New York Times interviews Jacqueline Jones on dissertation publication and protecting the rights of Ph.D. students
Posted: July 29, 2013
Professor Jacqueline Jones
The New York Times interviewed Dr. Jacqueline Jones yesterday about the American Historical Association's recent statement recommending that students be given a choice over the digital dissemination of their dissertations. The article offers concrete examples of doctoral students who are likely to be affected by their university's policies on electronic publication.
Dr. Jones, holder of the Walter Prescott Webb Chair in History and Ideas and Mastin Gentry White Professor of Southern History, is the Graduate Advisor of the History program at UT Austin and is the current vice president of the Professional Division of the AHA Council.
“The A.H.A. is recommending that universities adopt flexible policies that will allow newly minted Ph.D’s to decide for themselves whether or not to embargo their dissertations,” Jones is quoted in the article. The reporter continues, "Professor Jones and others described the dissertation as little more than a rough draft on the way to becoming a monograph, on which the hopes of academic tenure rest. When a new Ph.D decides to withhold her work, she is really saying to her professional colleagues, do not judge my research and analysis until I am ready to publish in print."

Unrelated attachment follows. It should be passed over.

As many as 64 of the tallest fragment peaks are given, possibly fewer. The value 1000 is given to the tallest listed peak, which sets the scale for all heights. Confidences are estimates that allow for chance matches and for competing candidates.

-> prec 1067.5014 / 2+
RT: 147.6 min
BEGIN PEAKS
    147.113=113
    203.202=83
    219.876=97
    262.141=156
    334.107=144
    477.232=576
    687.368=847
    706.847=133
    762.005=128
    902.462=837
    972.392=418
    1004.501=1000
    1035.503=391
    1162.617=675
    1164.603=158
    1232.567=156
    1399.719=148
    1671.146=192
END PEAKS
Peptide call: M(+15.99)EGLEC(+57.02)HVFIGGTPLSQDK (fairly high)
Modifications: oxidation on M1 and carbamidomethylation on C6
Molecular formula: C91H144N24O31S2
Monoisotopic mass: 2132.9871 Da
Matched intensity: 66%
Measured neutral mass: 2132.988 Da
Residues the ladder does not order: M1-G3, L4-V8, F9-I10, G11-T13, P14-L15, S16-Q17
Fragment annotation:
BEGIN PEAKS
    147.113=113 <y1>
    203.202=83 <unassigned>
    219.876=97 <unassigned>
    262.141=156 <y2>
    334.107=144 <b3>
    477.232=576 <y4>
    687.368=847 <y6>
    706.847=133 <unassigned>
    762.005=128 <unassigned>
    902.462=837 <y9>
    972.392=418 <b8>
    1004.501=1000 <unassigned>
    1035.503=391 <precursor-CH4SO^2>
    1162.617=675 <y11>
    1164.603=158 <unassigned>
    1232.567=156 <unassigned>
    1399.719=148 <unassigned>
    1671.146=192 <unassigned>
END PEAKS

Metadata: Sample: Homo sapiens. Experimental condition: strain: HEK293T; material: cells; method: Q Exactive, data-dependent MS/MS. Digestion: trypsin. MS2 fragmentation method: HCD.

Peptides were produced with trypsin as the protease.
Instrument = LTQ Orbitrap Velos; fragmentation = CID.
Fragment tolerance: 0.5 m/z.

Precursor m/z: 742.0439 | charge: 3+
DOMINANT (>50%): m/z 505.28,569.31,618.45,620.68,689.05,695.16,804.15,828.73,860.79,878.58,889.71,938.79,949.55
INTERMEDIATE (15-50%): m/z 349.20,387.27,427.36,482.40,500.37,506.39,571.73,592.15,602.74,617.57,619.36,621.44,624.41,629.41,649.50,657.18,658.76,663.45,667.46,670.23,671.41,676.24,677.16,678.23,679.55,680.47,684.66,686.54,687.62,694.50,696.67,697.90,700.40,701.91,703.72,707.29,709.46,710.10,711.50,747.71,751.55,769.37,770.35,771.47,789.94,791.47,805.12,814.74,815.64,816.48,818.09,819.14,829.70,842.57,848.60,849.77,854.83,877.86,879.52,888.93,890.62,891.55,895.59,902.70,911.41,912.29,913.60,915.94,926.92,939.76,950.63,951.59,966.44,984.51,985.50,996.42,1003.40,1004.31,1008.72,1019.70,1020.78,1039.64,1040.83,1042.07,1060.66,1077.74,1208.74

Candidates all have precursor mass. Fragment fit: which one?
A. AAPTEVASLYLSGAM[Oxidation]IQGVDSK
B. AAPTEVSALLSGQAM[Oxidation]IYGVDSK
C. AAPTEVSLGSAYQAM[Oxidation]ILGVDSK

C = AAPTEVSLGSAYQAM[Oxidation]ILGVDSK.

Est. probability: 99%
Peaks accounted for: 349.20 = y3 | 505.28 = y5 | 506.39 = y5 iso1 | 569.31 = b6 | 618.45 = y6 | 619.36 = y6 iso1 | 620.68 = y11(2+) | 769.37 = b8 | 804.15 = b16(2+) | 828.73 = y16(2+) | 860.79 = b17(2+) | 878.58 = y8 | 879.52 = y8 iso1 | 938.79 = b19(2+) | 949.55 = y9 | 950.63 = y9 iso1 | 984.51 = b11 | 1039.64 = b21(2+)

Read the AHA statement here, as well as a Q&A about the statement. The New York Times piece can be read here.
UT COLA Office of Research and Graduate Studies, "Statement of Support for the Option to Embargo Electronic Publication of Completed Disserations," July 29: http://www.utexas.edu/cola/research/news/6821
William Cronon, "Why Put at Risk the Publishing Options of Our Most Vulnerable Colleagues?" in AHA Today, July 26::
Stacey Patton, "Scholarly Group Seeks Up to 6-Year Embargoes on Digital Dissertations," in The Chronicle of Higher Education, July 24: http://chronicle.com/article/Scholarly-Group-Seeks-Up-to/140515/
Rick Anderson, "Dissertation Embargoes and the Rights of Scholars: AHA Smacks the Hornet’s Nest Posted," in Scholarly Kitchen, July 26, 2013: